robot arm - joints provide either linear or rotary movement; driven by linear or rotary
actuators

· actuator drives
a. electric drives: ac servomotors, dc servomotors, stepper motors
advantages: quiet, less floor space, electric power readily available, clean-air
environments, precision
disadvantages: conventional gear-driven create backlash, friction, compliance and wear
problems causing inaccuracies, poor dynamic response, output power relative to weight is
low; to increase torque, a larger and heavier motor must be used which is costly
b. hydraulic drives: electric pump connected to a reservoir tank and a hydraulic actuator
advantages: precise motion control over a wide range of speeds and loads; robust
disadvantages: expensive, high maintanance, not energy efficient, noisy, not suited for
clean-air environments
c. pneumatic drives: air-driven actuators
advantages: economical, easy installation, less costly than hydraulic drives, good speed
and accuracy
disadvantages: precision is less than electric drives (air is compressible), air needs
conditioning, noisy, vibration

· power supply: drives the controller and actuators; electric, hydraulic or pneumatic
power is converted into the form and amount required by the robot

· end effector: end-of-arm tooling, gripper; the end effector is attached to the wrist of the
robot arm for the purpose of loading, unloading, transporting parts or performing an
operation on a workpiece

degrees of freedom:
rotational transverse - movement about a vertical axis
radial transverse - extension and retraction of arm
vertical transverse - up and down motion
pitch - up and down movement of the wrist
yaw - side to side movement of wrist
roll - rotation of wrist

· work envelope: the shape of the reachable work area of the robot; defined by the type of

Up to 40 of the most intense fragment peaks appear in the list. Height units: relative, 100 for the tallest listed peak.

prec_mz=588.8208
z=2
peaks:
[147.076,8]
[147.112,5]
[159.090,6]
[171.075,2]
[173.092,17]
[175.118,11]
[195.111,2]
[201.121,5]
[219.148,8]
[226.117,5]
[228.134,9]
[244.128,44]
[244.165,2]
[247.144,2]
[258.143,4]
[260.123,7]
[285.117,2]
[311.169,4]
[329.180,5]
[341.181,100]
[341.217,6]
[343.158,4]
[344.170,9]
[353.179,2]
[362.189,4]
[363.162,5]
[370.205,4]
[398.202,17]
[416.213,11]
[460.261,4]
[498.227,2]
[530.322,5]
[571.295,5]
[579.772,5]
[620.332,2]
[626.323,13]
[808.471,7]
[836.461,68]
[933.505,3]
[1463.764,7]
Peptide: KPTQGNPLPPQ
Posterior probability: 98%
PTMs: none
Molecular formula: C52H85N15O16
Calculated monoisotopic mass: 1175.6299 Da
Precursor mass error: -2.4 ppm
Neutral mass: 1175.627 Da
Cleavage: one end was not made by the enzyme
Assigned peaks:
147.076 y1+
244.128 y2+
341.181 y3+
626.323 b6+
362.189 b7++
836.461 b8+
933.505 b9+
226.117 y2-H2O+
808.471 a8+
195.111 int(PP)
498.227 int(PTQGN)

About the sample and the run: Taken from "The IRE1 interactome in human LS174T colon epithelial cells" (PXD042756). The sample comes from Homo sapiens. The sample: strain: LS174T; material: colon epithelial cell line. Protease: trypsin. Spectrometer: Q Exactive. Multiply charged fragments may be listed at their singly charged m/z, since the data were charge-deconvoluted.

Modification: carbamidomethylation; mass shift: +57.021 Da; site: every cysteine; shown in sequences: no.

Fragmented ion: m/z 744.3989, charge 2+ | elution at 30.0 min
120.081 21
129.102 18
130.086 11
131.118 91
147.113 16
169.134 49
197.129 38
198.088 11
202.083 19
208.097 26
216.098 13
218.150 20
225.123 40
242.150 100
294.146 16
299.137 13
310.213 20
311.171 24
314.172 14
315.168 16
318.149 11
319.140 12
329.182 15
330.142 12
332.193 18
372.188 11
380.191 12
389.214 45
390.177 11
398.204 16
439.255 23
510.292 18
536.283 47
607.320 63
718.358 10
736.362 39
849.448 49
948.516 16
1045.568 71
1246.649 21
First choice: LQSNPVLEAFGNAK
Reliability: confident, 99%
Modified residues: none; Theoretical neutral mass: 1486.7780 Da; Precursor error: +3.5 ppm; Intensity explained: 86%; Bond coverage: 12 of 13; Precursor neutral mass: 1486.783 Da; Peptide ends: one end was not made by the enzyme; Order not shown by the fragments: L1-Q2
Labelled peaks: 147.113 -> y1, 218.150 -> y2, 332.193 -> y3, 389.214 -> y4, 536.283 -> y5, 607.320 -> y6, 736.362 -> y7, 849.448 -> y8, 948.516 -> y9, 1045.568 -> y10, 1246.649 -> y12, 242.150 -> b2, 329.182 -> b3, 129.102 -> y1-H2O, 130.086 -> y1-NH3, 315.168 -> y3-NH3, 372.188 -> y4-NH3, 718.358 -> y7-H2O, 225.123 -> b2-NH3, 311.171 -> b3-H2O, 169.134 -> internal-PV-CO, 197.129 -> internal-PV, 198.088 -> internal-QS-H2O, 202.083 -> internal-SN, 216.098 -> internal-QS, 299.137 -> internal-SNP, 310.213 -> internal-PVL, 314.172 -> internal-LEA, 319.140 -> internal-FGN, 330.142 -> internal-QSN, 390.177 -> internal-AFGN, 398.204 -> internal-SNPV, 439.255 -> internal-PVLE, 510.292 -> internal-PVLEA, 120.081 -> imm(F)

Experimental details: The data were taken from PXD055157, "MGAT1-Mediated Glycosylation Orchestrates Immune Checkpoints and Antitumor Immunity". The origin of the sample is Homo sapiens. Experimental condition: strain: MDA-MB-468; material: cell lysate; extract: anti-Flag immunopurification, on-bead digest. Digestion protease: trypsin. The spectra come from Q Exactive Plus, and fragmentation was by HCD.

joints and degrees of freedom

Robot Components

· controller
a. activates the robot actuators, which converts power into movement
b. 3 levels of control
Level 1: actuator control - elementary control of X, Y, and Z axes
Level 2: path control - movement in X, Y, Z planes are coordinated to control the path of
the robot arm
Level 3: main control - link between program and level 2; interpretor

· manipulator
robot arm - joints provide either linear or rotary movement; driven by linear or rotary
actuators

· actuator drives
a. electric drives: ac servomotors, dc servomotors, stepper motors
advantages: quiet, less floor space, electric power readily available, clean-air
environments, precision
disadvantages: conventional gear-driven create backlash, friction, compliance and wear
problems causing inaccuracies, poor dynamic response, output power relative to weight is
low; to increase torque, a larger and heavier motor must be used which is costly
b. hydraulic drives: electric pump connected to a reservoir tank and a hydraulic actuator
advantages: precise motion control over a wide range of speeds and loads; robust
disadvantages: expensive, high maintanance, not energy efficient, noisy, not suited for
clean-air environments
c. pneumatic drives: air-driven actuators